Israel will not cooperate with the United Nations' inquiry into alleged war crimes committed during its latest war in Gaza last year, and has refused a request by the Commission of Inquiry's chair to meet with Israeli officials.
The Foreign Ministry said in a letter sent Thursday to Navi Pillay, a former UN human rights chief, that her commission is biased and its three members – Pillay, Chris Sidoti and Miloon Kothari – hold anti-Israel positions.
The harshly worded letter, issued by Israel's envoy to the United Nations' institutions in Geneva, Ambassador Meirav Eilon Shahar personally attacks Pillay over her positions and the Human Rights Council for a "politically motivated" decision to appoint the commission.
Israeli officials fear the commission may conclude that Israel maintains an apartheid regime against the Palestinians. In March, a UN report accused Israel of imposing an “apartheid regime,” the first time that such language had been used by a UN body, but the report was later withdrawn.
Pillay, a South African jurist, has served in several senior UN roles, including a judge at the International Criminal Court.
"There is simply no reason to believe that Israel will receive reasonable, equitable and non-discriminatory treatment from the Council, or from this Commission of Inquiry that you were appointed to lead," Ambassador Eilon Shahar wrote. "All three members of the Commission, yourself included, have repeatedly taken public and hostile positions against Israel on the very subject-matter that they are called upon to 'independently and impartially' investigate."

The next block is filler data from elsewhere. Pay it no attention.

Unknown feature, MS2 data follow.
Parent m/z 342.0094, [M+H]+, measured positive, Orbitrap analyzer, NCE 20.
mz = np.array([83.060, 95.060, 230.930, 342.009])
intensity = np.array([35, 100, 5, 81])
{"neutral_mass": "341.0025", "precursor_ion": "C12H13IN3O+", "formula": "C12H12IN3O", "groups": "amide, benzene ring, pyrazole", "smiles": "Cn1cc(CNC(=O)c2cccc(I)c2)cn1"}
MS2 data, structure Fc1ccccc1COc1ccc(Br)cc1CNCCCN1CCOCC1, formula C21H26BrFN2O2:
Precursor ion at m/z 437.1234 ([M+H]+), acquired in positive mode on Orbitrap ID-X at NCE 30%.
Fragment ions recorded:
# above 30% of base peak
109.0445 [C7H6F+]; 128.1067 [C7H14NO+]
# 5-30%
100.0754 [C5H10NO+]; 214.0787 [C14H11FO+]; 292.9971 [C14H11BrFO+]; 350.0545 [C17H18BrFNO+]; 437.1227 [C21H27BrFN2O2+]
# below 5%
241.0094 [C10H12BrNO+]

According to the letter, Pillay is "well known for personally championing an anti-Israel agenda and for numerous anti-Israel pronouncements, including the shameful libel comparing Israel to Apartheid South Africa, as well as advocating for the radical BDS campaign against Israel."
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Another member of the commission, Kothari, "has, appallingly, used terms such as 'ethnic cleansing' and 'massacre' in relation to Israeli actions," the ambassador further charged. "Curiously, none of the above information appears on the Commission members' official biography, as published on the website of the COI."
In July, the UN Human Rights Council approved a proposal put forward by Pakistan to establish the commission. In an unusual move, no time limit was imposed on the commission’s work and its members were charged with gathering evidence that would hold those responsible legally accountable.
Pakistan’s proposal, like previous proposals put forward by UN bodies during the fighting, did not mention Hamas or rocket fire toward Israel, nor did they mention Israeli military operations within the Strip – giving the commission authority to investigate crimes committed within Israeli territory too.
The decision by the UN Human Rights Council allows the committee to investigate events beginning around April 13, though the salvo of rocket fire toward Jerusalem that initiated the round of fighting occurred on May 10.
Israeli officials believe that the designated timeframe will allow the commission to include the clashes that took place on the Temple Mount and the Damascus Gate in Jerusalem’s Old City prior to the fighting.
The Israeli ambassador argued the commission's members were "appointed because they were tainted by bias, and based on their history of activism and hostile accusations against Israel, so as to guarantee a politically motivated outcome that is tailored in advance… It should be of no wonder that Israel, and anyone who actually cares about human rights and the rule of law, will treat the establishment of the COI, its functioning and its findings accordingly."